You may be looking for a home and notice a water softener or a water conditioner listed as one of the appliances that will stay with the house.

You may have moved from one city to another and noticed that it’s harder to rinse out all the shampoo, or notice that your skin feels slippery instead of clean when you get out of the shower.

The hardness or softness of the water in your home can have an impact on the life of your appliances, the condition of your clothing, and the health of your hair and skin.

Water Softener vs Water Conditioner

What is Hard Water?

If the water piped into your home or business comes from the ground, you’re at risk of having hard water. Water is an effective solvent for some minerals, specifically magnesium and calcium.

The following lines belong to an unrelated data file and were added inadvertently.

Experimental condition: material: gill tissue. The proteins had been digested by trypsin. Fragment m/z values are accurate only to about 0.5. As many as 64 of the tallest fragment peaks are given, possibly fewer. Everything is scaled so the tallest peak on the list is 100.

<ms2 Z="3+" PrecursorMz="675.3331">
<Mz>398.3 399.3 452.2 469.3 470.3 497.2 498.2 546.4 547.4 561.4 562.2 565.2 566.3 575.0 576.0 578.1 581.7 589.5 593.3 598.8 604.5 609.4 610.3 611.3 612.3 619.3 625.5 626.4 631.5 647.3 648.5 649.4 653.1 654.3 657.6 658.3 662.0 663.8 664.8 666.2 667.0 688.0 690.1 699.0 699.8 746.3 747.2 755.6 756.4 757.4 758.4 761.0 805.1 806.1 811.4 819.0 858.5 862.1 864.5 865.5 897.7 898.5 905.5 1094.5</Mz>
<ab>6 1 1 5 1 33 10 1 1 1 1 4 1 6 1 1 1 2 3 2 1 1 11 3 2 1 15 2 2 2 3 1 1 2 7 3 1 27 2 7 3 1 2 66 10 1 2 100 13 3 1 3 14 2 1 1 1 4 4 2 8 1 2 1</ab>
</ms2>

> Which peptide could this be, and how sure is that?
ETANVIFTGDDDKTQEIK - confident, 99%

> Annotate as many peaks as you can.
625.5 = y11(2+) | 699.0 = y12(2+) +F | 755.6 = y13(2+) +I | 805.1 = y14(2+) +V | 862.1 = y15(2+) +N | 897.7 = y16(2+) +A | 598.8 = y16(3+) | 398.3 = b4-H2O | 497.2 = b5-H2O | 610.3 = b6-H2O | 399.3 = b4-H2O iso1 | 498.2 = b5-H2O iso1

Over time, these minerals will latch onto your plumbing fixtures, clothing, skin, and hair. You may notice that it takes more detergent to clean your dishes and clothing, or that white laundry tends to turn grey quickly.

If you’ve ever cleaned your coffee pot with a vinegar mixture, you’ve been fighting hard water. The minerals calcium and magnesium are basic, and a mild acid like vinegar will eat away build-up.

It should be noted that, while these minerals can be hard on your plumbing and your coffee pot, they can be beneficial to people and pets.

When considering adding a water softener or conditioner to your home, getting your water tested by an independent facility is a good start.

tap water testing

Your results will help you choose the best option for your needs. The ratings are ranked by parts per million.